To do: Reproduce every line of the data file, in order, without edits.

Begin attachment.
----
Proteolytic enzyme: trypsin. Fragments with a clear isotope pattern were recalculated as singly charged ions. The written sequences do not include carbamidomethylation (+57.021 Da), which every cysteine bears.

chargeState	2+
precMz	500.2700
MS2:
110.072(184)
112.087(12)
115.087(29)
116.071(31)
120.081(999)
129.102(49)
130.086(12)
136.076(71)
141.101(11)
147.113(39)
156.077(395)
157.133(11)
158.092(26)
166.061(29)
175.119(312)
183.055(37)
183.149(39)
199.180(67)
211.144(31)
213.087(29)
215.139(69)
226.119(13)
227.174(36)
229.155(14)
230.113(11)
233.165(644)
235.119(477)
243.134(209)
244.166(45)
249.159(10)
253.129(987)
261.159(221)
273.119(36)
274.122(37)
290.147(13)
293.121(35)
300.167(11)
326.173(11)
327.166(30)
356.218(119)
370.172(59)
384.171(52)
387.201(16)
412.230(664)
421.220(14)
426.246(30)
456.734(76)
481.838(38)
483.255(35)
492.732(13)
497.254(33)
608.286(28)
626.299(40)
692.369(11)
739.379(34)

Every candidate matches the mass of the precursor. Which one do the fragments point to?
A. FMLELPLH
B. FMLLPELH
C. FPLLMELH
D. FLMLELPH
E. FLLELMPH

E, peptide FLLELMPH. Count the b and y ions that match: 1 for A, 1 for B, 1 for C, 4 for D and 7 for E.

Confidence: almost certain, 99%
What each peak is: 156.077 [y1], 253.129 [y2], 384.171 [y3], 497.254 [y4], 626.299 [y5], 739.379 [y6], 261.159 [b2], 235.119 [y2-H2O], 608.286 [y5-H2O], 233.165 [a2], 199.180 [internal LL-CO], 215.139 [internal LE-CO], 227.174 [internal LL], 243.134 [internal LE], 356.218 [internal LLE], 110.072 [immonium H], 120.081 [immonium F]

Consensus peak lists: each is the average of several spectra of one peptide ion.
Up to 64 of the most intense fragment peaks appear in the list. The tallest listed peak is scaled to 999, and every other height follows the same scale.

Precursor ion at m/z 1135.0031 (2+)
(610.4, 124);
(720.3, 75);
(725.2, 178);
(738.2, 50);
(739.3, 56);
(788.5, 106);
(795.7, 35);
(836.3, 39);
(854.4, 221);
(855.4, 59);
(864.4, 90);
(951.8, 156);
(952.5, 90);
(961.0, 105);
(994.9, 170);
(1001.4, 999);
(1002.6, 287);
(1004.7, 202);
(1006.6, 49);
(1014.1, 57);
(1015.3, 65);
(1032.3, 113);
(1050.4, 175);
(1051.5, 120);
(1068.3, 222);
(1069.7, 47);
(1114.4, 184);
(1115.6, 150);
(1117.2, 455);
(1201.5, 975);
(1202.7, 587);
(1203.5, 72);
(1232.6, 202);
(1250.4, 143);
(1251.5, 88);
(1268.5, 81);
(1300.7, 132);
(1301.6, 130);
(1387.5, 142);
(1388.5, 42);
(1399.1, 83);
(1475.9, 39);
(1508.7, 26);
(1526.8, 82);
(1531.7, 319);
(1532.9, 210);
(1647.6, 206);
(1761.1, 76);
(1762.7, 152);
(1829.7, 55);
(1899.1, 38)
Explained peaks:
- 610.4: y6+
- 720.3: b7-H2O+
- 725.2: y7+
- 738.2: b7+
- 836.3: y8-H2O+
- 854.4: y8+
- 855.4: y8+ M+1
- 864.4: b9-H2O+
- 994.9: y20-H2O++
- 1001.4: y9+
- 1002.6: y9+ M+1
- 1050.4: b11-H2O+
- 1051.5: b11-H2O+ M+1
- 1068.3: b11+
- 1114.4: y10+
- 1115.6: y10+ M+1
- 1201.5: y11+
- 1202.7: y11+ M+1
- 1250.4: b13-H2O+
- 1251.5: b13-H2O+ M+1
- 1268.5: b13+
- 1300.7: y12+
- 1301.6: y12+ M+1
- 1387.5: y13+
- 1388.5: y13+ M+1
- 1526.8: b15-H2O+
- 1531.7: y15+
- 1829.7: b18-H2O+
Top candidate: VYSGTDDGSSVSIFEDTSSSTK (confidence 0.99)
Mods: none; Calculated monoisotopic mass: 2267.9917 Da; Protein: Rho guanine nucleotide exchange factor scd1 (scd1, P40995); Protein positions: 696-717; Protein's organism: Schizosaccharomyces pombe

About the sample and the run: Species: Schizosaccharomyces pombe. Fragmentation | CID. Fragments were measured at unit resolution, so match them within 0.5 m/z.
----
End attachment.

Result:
Proteolytic enzyme: trypsin. Fragments with a clear isotope pattern were recalculated as singly charged ions. The written sequences do not include carbamidomethylation (+57.021 Da), which every cysteine bears.

chargeState	2+
precMz	500.2700
MS2:
110.072(184)
112.087(12)
115.087(29)
116.071(31)
120.081(999)
129.102(49)
130.086(12)
136.076(71)
141.101(11)
147.113(39)
156.077(395)
157.133(11)
158.092(26)
166.061(29)
175.119(312)
183.055(37)
183.149(39)
199.180(67)
211.144(31)
213.087(29)
215.139(69)
226.119(13)
227.174(36)
229.155(14)
230.113(11)
233.165(644)
235.119(477)
243.134(209)
244.166(45)
249.159(10)
253.129(987)
261.159(221)
273.119(36)
274.122(37)
290.147(13)
293.121(35)
300.167(11)
326.173(11)
327.166(30)
356.218(119)
370.172(59)
384.171(52)
387.201(16)
412.230(664)
421.220(14)
426.246(30)
456.734(76)
481.838(38)
483.255(35)
492.732(13)
497.254(33)
608.286(28)
626.299(40)
692.369(11)
739.379(34)

Every candidate matches the mass of the precursor. Which one do the fragments point to?
A. FMLELPLH
B. FMLLPELH
C. FPLLMELH
D. FLMLELPH
E. FLLELMPH

E, peptide FLLELMPH. Count the b and y ions that match: 1 for A, 1 for B, 1 for C, 4 for D and 7 for E.

Confidence: almost certain, 99%
What each peak is: 156.077 [y1], 253.129 [y2], 384.171 [y3], 497.254 [y4], 626.299 [y5], 739.379 [y6], 261.159 [b2], 235.119 [y2-H2O], 608.286 [y5-H2O], 233.165 [a2], 199.180 [internal LL-CO], 215.139 [internal LE-CO], 227.174 [internal LL], 243.134 [internal LE], 356.218 [internal LLE], 110.072 [immonium H], 120.081 [immonium F]

Consensus peak lists: each is the average of several spectra of one peptide ion.
Up to 64 of the most intense fragment peaks appear in the list. The tallest listed peak is scaled to 999, and every other height follows the same scale.

Precursor ion at m/z 1135.0031 (2+)
(610.4, 124);
(720.3, 75);
(725.2, 178);
(738.2, 50);
(739.3, 56);
(788.5, 106);
(795.7, 35);
(836.3, 39);
(854.4, 221);
(855.4, 59);
(864.4, 90);
(951.8, 156);
(952.5, 90);
(961.0, 105);
(994.9, 170);
(1001.4, 999);
(1002.6, 287);
(1004.7, 202);
(1006.6, 49);
(1014.1, 57);
(1015.3, 65);
(1032.3, 113);
(1050.4, 175);
(1051.5, 120);
(1068.3, 222);
(1069.7, 47);
(1114.4, 184);
(1115.6, 150);
(1117.2, 455);
(1201.5, 975);
(1202.7, 587);
(1203.5, 72);
(1232.6, 202);
(1250.4, 143);
(1251.5, 88);
(1268.5, 81);
(1300.7, 132);
(1301.6, 130);
(1387.5, 142);
(1388.5, 42);
(1399.1, 83);
(1475.9, 39);
(1508.7, 26);
(1526.8, 82);
(1531.7, 319);
(1532.9, 210);
(1647.6, 206);
(1761.1, 76);
(1762.7, 152);
(1829.7, 55);
(1899.1, 38)
Explained peaks:
- 610.4: y6+
- 720.3: b7-H2O+
- 725.2: y7+
- 738.2: b7+
- 836.3: y8-H2O+
- 854.4: y8+
- 855.4: y8+ M+1
- 864.4: b9-H2O+
- 994.9: y20-H2O++
- 1001.4: y9+
- 1002.6: y9+ M+1
- 1050.4: b11-H2O+
- 1051.5: b11-H2O+ M+1
- 1068.3: b11+
- 1114.4: y10+
- 1115.6: y10+ M+1
- 1201.5: y11+
- 1202.7: y11+ M+1
- 1250.4: b13-H2O+
- 1251.5: b13-H2O+ M+1
- 1268.5: b13+
- 1300.7: y12+
- 1301.6: y12+ M+1
- 1387.5: y13+
- 1388.5: y13+ M+1
- 1526.8: b15-H2O+
- 1531.7: y15+
- 1829.7: b18-H2O+
Top candidate: VYSGTDDGSSVSIFEDTSSSTK (confidence 0.99)
Mods: none; Calculated monoisotopic mass: 2267.9917 Da; Protein: Rho guanine nucleotide exchange factor scd1 (scd1, P40995); Protein positions: 696-717; Protein's organism: Schizosaccharomyces pombe

About the sample and the run: Species: Schizosaccharomyces pombe. Fragmentation | CID. Fragments were measured at unit resolution, so match them within 0.5 m/z.